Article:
Consider: How do you build and maintain relationships with your students? What is it about your classroom environment that enhances wellbeing for all? How do you acknowledge your colleagues positively? What do you do to create a positive working environment at your school?
3. Strong sense of purpose.
For the people in my research making a difference to the learners in their care was clearly a motivating factor and something they returned to time and time again when speaking about what ‘filled them up”. Having clear beliefs about teaching and learning, then following them as well as sharing school values can be empowering for teachers.
Consider: Why did you become a teacher? What do you believe about teaching and learning? Do you share your school values?
4. Self Efficacy
Adopting an “I choose…” mindset appeared to have a positive impact for the teachers in my research. They acknowledged they didn’t achieve true balance much of the time, if at all, but they all stated that the way they worked/lived was a choice they had made. This seemed to be empowering, they were in control of what they could control and owned it. They were also clear about what was out of their control and found ways to shift their focus. Think about a time that was challenging for you, what lessons can you draw from it? This is one way to reframe negative experiences that appears to help stop these events eating away at your self esteem. Another way to build self efficacy is to be self aware, knowing your strengths and weaknesses as well as addressing your health and wellbeing needs. The teachers I talked to weren’t afraid to ask for help and could track how they steadily shifted and changed their teaching practice to meet learner needs and improve management of their own personal resources.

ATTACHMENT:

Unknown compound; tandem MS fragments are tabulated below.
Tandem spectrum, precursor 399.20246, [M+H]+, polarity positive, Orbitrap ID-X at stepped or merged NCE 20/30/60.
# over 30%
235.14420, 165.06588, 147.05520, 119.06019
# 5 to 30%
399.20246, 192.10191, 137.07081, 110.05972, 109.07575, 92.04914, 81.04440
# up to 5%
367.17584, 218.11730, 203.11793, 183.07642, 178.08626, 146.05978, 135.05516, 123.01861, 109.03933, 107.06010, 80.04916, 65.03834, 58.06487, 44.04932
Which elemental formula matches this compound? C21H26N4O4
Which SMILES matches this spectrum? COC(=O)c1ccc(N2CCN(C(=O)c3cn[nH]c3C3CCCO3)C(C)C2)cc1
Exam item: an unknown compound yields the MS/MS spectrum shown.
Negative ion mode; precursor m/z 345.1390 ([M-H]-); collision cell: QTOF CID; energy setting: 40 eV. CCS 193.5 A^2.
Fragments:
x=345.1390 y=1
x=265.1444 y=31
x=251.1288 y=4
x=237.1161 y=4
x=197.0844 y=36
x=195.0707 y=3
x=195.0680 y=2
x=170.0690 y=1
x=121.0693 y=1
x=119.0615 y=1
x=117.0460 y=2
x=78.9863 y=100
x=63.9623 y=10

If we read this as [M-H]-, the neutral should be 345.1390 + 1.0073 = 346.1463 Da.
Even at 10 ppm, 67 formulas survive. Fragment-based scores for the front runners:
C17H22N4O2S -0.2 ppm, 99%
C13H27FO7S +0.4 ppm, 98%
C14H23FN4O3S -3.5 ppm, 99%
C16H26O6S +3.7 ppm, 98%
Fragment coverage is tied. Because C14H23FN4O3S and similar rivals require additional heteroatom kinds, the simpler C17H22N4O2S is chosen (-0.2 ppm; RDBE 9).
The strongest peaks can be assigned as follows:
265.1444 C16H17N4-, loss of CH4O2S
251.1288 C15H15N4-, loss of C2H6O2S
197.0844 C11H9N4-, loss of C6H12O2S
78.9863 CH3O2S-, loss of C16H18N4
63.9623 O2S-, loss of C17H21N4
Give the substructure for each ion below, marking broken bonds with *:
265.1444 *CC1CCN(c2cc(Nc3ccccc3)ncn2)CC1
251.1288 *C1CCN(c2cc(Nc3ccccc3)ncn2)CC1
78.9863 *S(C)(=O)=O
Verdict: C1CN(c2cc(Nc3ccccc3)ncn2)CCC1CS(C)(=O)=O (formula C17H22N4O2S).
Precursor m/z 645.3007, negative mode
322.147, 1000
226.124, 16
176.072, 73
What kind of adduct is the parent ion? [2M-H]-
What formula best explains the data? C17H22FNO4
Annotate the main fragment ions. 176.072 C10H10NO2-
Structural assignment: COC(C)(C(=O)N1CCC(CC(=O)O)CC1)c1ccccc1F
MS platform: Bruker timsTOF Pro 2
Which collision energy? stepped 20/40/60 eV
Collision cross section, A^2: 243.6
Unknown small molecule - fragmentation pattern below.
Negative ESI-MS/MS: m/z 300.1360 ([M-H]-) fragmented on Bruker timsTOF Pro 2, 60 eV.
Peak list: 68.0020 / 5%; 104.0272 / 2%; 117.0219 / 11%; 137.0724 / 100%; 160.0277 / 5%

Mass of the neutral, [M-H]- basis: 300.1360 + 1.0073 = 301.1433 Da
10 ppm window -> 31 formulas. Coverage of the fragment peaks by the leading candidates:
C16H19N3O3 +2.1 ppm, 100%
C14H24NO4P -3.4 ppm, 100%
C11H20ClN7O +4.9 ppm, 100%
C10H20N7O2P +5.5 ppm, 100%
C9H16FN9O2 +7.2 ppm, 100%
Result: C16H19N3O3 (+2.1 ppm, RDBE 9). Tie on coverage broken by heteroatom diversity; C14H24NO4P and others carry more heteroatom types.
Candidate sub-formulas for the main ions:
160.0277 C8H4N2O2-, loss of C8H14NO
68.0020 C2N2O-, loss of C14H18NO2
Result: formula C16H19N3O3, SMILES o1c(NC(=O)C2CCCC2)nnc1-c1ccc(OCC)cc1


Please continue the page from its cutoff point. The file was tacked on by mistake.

|Happy healthy teachers have |
happier healthier classrooms with
happier healthier learners who
appear to achieve better.
Consider: What choices do you make around how you work and why? Are these choices working for you or do you want to change anything? If so what? What are your strengths and weaknesses? What can you share with others to help them improve their practice? Who can you ask for help when you need it?
Basically teachers, like most people I would suggest, need belongingness, connection, a sense of identity. This, for me, is like our essence that we can come back to when we are decision making, when we are under stress, when something doesn’t go right. The people around us can have a huge impact on how we feel, as can the stories we tell ourselves.
As I stated earlier, your wellbeing is important to the learners in your care so I hope that you will do what you can to help yourself to be the happy healthy teacher you know your learners deserve.
If you would like to read more from my research I am happy to forward a PDF copy to you, please just let me know in the comments and I will make arrangements with you personally.